Image credit: Fujitsu - a competing multiplexer of the period.

You do not have to reinvent telecommunications to appreciate the value of converting sine waves into a bit stream. We did it again with the cellular revolution. By then, I was designing correction boards for RF amplifiers. Those single and multi-carrier amps lived in the base stations that make wireless phones the work. The correction boards kept the RF devices true to their mission with a variety of techniques. The common thread among the correction boards was to sample the data stream and then adjust the input parameters of the amplifier in some way to keep the magic smoke from coming out of the devices.

Why Stop There?

Another company helped the world move from cell phones to smartphones with the addition of a WIFI router chipset. This was on the back of Qualcomm’s CDMA technology. They eventually acquired the start-up and incorporated the IP into their reference designs. That was my job too. Analog op-amps and comparators lived next to digital signal processors. The further we could get those digital parts from our analog ones the better. Whether it was by using the top and bottom of a double-sided board or the left and right side of a single sided layout, space is the mixed signal designer's best friend. When forced together by form factor, we would be more willing to compromise the transmit chain than the receiver. The thought here is that the receive chain is a lower energy transmission line and thus, more susceptible to errant noise. Then the amplifier gets the noise and does what an amplifier does.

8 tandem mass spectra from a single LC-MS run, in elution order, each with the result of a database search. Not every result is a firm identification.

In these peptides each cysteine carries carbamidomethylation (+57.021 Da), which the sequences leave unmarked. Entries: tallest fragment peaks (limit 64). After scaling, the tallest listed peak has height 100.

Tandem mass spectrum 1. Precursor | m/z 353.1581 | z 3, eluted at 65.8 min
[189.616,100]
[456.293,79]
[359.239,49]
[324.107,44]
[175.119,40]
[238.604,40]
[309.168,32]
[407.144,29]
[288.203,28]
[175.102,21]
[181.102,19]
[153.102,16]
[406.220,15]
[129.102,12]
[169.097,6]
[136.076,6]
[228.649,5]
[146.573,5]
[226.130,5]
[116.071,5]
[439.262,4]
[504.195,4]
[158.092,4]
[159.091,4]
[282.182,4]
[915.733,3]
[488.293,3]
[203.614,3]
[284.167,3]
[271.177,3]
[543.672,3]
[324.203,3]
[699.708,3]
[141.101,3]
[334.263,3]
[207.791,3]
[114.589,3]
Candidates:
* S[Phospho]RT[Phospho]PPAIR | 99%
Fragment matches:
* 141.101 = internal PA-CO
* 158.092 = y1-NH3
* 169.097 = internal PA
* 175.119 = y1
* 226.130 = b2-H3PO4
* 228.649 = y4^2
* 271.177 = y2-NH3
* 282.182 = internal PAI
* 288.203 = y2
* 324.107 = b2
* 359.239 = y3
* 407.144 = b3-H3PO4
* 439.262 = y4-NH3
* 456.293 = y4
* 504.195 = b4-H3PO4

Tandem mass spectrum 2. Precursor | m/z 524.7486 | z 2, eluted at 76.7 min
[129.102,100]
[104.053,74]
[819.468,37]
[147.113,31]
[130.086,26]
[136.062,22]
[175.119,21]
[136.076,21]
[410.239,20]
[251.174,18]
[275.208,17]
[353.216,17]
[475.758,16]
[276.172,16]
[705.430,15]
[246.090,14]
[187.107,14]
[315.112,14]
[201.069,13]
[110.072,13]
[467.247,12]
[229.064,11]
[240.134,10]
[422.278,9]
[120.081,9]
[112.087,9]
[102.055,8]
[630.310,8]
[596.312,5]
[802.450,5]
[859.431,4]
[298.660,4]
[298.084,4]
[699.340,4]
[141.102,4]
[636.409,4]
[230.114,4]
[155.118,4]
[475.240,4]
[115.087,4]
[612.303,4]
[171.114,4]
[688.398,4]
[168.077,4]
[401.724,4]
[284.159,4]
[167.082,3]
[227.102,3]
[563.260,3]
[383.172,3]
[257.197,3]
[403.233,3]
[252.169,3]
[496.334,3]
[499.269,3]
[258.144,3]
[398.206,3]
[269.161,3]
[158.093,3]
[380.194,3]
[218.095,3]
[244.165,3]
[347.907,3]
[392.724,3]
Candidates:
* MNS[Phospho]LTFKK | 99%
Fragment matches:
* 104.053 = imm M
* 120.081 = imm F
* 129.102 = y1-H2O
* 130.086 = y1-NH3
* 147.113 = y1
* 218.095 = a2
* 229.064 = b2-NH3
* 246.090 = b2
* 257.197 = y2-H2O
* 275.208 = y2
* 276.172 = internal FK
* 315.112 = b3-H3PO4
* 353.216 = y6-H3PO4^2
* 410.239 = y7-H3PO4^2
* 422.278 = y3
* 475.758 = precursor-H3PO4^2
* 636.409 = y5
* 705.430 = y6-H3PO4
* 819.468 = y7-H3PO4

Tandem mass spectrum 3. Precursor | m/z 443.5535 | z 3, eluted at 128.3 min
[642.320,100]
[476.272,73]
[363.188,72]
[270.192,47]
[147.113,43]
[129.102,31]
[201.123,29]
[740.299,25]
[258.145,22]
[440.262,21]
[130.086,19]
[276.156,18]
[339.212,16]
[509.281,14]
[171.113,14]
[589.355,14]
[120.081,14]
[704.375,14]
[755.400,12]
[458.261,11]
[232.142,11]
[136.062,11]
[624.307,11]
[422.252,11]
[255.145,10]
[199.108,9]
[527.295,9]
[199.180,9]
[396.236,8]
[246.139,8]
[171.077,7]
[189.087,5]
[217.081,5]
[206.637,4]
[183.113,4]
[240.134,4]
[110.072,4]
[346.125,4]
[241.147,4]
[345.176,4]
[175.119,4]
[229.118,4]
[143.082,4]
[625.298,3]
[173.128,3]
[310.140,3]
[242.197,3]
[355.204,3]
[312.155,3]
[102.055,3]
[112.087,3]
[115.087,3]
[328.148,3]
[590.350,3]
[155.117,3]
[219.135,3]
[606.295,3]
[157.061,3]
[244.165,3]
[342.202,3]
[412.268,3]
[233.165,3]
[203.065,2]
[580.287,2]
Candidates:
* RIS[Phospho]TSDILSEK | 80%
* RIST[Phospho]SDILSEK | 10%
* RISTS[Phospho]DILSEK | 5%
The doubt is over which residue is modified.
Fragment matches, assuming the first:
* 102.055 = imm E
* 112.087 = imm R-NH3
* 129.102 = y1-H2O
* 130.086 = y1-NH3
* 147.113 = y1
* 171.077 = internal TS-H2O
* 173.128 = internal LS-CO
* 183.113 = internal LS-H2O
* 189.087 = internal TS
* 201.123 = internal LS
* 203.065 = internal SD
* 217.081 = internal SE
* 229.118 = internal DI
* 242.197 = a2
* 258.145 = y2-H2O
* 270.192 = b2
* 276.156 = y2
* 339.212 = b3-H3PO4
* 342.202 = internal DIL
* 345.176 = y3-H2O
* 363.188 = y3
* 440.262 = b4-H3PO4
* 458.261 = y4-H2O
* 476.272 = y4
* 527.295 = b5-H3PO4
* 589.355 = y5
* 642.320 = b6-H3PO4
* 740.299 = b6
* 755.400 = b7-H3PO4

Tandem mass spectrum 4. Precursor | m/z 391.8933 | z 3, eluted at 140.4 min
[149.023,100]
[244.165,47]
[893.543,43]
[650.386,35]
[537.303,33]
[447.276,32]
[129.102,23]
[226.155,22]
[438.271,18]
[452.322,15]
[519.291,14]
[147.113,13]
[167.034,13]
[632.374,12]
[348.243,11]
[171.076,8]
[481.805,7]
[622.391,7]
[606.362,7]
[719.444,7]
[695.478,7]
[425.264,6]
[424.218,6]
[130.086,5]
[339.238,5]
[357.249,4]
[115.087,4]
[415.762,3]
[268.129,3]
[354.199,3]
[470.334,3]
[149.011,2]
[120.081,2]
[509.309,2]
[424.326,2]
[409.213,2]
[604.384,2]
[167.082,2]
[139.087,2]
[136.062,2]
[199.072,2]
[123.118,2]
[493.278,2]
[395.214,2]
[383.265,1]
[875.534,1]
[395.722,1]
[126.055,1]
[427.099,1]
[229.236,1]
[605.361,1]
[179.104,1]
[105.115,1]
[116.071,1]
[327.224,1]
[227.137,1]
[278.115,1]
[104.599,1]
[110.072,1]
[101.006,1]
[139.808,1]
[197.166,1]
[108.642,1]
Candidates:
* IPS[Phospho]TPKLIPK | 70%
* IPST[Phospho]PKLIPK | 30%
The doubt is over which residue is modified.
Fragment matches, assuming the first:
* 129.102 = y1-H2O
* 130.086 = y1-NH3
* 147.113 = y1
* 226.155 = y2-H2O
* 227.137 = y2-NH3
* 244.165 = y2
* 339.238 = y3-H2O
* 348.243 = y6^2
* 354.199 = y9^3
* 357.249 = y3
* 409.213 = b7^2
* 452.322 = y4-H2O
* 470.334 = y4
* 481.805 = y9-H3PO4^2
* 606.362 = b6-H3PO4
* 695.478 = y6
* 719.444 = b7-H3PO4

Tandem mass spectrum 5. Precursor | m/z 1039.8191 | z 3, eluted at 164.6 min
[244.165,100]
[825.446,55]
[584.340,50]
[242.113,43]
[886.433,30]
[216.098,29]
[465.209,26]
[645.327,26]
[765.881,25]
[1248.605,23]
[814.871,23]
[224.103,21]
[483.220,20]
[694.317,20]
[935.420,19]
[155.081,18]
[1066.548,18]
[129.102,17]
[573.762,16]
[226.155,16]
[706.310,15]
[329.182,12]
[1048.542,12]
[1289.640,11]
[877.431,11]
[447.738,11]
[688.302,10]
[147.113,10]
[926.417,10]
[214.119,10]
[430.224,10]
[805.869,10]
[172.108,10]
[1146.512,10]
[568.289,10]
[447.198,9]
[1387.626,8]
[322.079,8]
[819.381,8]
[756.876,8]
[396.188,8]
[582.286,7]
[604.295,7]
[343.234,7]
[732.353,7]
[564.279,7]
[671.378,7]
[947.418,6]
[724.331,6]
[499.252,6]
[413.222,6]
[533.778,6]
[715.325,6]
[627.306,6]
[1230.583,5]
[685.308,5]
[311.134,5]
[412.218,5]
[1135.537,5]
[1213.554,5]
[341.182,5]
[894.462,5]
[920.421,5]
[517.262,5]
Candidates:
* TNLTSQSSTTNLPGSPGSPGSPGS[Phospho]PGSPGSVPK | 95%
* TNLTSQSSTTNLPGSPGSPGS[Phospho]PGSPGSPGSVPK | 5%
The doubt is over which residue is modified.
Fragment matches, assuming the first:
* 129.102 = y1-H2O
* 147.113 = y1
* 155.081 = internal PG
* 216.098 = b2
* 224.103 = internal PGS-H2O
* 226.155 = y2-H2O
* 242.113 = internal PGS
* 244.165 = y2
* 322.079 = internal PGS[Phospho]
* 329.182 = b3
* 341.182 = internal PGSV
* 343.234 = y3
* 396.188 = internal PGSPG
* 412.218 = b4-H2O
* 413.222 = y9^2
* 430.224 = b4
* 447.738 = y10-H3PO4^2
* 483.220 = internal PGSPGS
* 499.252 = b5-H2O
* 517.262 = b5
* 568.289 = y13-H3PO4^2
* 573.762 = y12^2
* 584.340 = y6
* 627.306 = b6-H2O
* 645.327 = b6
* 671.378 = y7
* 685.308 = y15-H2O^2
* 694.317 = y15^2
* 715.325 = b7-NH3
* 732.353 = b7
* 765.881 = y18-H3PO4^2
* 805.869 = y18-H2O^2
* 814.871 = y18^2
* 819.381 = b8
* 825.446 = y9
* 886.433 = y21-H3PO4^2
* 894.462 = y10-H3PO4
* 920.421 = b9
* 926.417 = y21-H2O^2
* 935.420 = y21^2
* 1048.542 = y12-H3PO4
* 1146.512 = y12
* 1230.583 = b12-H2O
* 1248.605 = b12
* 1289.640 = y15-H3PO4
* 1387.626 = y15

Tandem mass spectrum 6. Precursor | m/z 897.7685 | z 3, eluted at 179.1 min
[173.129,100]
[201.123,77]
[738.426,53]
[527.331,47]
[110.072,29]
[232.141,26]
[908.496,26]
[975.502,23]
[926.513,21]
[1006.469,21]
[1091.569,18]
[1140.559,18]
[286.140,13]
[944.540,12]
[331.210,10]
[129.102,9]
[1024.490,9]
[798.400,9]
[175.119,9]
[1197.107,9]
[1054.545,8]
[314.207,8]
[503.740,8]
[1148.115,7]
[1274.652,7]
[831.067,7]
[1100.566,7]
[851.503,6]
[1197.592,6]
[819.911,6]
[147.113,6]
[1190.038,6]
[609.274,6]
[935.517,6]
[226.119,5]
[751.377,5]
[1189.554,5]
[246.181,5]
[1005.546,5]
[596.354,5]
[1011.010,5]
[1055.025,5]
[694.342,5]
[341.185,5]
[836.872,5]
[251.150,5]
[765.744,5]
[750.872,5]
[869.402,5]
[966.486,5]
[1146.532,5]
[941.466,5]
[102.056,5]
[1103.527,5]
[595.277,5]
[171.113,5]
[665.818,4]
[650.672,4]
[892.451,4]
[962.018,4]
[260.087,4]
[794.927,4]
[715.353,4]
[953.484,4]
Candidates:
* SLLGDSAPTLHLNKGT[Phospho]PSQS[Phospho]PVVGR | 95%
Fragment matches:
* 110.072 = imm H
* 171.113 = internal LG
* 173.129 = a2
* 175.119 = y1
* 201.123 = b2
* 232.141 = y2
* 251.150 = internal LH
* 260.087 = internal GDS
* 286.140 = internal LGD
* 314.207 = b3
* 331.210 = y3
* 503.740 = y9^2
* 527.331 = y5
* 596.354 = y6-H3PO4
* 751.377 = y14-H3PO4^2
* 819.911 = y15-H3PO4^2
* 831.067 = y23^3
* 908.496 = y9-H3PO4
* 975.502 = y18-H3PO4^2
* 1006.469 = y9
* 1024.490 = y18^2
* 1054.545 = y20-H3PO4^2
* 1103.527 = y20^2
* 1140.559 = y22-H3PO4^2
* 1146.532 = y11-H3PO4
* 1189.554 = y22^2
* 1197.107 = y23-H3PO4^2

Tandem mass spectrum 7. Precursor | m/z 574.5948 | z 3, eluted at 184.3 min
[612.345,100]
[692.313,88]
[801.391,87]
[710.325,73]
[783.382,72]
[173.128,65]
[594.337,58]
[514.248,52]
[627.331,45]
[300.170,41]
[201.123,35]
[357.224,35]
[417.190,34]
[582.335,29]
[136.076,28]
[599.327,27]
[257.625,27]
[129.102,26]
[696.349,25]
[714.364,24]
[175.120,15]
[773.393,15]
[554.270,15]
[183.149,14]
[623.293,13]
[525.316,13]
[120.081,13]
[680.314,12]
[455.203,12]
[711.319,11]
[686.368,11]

The Usual Suspects

Where, precisely, does the noise come from? Mostly from oscillators (crystals) or clock lines but the electromagnetic fields around big inductors and switch mode power supplies are also notorious sources of interference. Big voltage swings of any kind are going to be a problem unless the device that is pulling the current has all of the necessary capacitors, ferrite beads, diodes, and even termination resistors placed and routed for minimum loop length. The loop length is the total path from the source of the power to the load and back to the start by way of the ground plane. Smaller loops circulate around the device and its constituent passive parts.